By: Ana Mendieta
A Wakegan woman is charging that a manufacturer of household cleaning products exposed her late husband and other employees to cancer-causing agents without providing any protection.
In a lawsuit filed Tuesday, Josefina Aguilar charges that starting in 1989, Hexagon Packaging Corporation, which makes the tarnish remover Tarn-X and the lime remover CLR in Grayslake, did not provide workers with protective air masks, work clothes, ventilation, decontamination facilities or any training on the potential effects of the chemical handled.
The chemicals would leak onto the worker’s exposed skin and clothes and be inhaled and absorbed, the lawsuit says.
“I want justice and hope that my husband’s death isn’t in vain,” Aguilar, 25, said at a Wednesday’s press conference to announce the lawsuit.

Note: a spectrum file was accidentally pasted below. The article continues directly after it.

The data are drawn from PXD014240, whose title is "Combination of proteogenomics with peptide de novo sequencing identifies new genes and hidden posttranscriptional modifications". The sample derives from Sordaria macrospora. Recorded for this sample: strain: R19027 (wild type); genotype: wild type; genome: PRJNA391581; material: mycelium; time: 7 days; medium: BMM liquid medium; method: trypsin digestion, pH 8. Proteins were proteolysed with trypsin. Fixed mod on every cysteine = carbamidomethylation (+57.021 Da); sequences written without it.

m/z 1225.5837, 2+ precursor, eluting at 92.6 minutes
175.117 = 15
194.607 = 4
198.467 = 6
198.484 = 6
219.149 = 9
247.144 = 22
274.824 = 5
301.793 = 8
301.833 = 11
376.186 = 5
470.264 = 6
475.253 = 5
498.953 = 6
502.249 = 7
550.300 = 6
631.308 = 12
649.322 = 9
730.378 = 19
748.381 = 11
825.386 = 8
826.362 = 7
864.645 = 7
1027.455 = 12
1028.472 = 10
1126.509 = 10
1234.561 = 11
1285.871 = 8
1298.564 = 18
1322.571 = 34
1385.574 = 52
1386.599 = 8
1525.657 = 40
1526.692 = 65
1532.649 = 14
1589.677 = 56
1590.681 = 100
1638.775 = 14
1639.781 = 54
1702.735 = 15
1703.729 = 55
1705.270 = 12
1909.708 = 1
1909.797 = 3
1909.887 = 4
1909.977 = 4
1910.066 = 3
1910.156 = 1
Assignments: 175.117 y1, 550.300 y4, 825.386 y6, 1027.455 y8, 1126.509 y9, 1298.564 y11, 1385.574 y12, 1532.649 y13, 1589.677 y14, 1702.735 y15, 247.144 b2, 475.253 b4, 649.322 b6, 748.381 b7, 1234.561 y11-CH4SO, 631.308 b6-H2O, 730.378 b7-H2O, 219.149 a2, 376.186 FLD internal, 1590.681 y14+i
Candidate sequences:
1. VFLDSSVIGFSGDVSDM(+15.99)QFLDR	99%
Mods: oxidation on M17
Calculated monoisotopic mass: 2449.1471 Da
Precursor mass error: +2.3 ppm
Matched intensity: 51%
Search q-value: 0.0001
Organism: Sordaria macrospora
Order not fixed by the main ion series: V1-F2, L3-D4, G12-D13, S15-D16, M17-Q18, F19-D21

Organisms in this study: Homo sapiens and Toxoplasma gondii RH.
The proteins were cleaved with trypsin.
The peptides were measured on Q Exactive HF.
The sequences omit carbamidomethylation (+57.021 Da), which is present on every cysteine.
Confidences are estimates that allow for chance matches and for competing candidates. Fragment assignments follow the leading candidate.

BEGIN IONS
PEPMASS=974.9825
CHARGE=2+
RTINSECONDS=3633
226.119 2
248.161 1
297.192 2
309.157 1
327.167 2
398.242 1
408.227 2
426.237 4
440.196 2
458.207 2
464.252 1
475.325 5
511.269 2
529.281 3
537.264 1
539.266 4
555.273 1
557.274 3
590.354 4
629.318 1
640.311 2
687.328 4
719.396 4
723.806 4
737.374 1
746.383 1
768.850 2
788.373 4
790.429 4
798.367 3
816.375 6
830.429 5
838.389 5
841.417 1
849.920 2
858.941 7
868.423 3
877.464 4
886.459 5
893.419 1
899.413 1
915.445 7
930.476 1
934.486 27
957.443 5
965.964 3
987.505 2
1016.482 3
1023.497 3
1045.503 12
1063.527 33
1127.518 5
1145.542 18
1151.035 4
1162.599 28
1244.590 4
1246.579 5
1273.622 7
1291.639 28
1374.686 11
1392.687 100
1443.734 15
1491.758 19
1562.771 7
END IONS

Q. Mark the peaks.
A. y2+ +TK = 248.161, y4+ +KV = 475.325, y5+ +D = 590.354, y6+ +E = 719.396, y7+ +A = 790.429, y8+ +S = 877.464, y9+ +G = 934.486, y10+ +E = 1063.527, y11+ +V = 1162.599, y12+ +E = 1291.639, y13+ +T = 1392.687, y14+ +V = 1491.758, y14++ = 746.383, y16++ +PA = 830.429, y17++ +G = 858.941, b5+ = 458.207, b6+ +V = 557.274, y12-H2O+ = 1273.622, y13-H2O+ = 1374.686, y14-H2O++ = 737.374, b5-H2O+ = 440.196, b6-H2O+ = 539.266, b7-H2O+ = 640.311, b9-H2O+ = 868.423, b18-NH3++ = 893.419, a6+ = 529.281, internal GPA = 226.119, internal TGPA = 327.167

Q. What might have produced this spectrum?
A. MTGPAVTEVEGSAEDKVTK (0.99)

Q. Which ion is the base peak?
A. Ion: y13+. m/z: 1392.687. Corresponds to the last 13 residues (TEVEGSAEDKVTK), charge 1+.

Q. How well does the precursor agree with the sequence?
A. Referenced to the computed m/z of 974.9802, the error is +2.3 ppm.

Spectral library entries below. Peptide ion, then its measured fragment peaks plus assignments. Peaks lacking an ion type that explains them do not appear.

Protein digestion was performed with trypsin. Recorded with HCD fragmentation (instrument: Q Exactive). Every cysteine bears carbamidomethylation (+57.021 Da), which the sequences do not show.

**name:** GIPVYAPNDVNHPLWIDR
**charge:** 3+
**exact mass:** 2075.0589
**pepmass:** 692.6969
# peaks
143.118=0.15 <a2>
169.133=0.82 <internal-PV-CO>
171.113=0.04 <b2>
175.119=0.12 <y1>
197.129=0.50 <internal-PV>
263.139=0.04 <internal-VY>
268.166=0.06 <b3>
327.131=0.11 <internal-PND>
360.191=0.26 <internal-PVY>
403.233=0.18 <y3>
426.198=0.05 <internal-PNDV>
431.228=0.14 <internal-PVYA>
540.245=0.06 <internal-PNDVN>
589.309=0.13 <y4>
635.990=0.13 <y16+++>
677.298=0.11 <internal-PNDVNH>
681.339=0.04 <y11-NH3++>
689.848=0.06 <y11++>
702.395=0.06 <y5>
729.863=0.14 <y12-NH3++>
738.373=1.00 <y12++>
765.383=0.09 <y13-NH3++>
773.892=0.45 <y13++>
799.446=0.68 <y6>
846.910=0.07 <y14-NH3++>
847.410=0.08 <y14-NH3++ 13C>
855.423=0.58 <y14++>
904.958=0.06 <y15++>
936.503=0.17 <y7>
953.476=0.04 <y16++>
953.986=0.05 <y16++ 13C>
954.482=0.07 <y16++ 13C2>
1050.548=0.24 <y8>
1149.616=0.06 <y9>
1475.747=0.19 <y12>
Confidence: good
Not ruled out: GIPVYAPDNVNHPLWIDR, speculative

Her husband, Alejandro, died last year of stomach cancer at the age of 30. He had worked at Hexagon Packaging for five years. Their three-year-old son Emmanuel Aguilar, has acute leukemia, which he caught through contact with his father, claims Kupets & DeCaro, P.C., Aguilar’s attorney.
Sylvia Barrera, who worked at Hexagon for three and a half years, died of cancer last May at age 24. Mario Ramirez, another former employee from 1989 to 1994, is also undergoing chemotherapy.
The Occupational Safety and Health Administration fined Hexagon $5,700 in November 1998 after an inspection found seven violations involving the exposure of employees to unknown levels of morpholine and ammonia hydroxide without respiratory protection.